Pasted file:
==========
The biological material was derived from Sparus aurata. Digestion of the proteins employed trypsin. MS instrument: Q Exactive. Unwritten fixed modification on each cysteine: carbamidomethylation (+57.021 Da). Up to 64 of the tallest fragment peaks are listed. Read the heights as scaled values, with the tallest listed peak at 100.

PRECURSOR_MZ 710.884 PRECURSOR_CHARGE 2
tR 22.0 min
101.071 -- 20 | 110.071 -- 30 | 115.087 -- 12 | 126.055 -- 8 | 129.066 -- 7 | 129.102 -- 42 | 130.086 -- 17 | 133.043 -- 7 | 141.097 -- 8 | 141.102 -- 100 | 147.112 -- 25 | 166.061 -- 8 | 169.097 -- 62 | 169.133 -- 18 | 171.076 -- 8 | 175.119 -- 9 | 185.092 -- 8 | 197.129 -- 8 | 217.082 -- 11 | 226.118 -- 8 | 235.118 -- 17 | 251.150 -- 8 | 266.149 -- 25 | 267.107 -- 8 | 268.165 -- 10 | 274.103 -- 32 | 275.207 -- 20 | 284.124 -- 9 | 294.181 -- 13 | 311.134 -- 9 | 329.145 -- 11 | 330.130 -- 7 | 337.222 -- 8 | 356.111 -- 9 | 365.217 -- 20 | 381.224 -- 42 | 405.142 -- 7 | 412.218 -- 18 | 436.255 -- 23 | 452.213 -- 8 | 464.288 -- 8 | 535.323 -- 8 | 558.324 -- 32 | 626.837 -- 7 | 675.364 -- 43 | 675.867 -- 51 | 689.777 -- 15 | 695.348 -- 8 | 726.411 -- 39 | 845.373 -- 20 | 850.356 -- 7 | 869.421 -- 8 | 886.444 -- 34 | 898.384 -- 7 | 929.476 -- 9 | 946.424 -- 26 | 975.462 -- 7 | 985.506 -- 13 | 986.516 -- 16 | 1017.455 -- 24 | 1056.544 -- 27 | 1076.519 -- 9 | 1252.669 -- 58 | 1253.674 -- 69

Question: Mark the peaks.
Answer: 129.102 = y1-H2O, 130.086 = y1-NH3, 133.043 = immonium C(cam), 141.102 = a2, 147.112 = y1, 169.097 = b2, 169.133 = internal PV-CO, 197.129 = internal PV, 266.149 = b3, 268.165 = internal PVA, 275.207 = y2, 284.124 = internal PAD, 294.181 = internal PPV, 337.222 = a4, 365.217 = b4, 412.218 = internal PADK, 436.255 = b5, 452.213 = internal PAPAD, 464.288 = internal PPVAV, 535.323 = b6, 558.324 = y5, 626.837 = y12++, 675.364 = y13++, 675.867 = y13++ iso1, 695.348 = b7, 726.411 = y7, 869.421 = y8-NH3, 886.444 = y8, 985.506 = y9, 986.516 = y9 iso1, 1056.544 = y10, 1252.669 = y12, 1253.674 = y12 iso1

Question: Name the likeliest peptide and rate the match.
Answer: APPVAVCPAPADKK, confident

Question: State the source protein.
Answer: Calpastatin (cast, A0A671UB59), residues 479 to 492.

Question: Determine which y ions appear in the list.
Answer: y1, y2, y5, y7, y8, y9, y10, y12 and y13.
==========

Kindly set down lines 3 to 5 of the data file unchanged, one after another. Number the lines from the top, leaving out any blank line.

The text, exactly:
tR 22.0 min
101.071 -- 20 | 110.071 -- 30 | 115.087 -- 12 | 126.055 -- 8 | 129.066 -- 7 | 129.102 -- 42 | 130.086 -- 17 | 133.043 -- 7 | 141.097 -- 8 | 141.102 -- 100 | 147.112 -- 25 | 166.061 -- 8 | 169.097 -- 62 | 169.133 -- 18 | 171.076 -- 8 | 175.119 -- 9 | 185.092 -- 8 | 197.129 -- 8 | 217.082 -- 11 | 226.118 -- 8 | 235.118 -- 17 | 251.150 -- 8 | 266.149 -- 25 | 267.107 -- 8 | 268.165 -- 10 | 274.103 -- 32 | 275.207 -- 20 | 284.124 -- 9 | 294.181 -- 13 | 311.134 -- 9 | 329.145 -- 11 | 330.130 -- 7 | 337.222 -- 8 | 356.111 -- 9 | 365.217 -- 20 | 381.224 -- 42 | 405.142 -- 7 | 412.218 -- 18 | 436.255 -- 23 | 452.213 -- 8 | 464.288 -- 8 | 535.323 -- 8 | 558.324 -- 32 | 626.837 -- 7 | 675.364 -- 43 | 675.867 -- 51 | 689.777 -- 15 | 695.348 -- 8 | 726.411 -- 39 | 845.373 -- 20 | 850.356 -- 7 | 869.421 -- 8 | 886.444 -- 34 | 898.384 -- 7 | 929.476 -- 9 | 946.424 -- 26 | 975.462 -- 7 | 985.506 -- 13 | 986.516 -- 16 | 1017.455 -- 24 | 1056.544 -- 27 | 1076.519 -- 9 | 1252.669 -- 58 | 1253.674 -- 69

Question: Mark the peaks.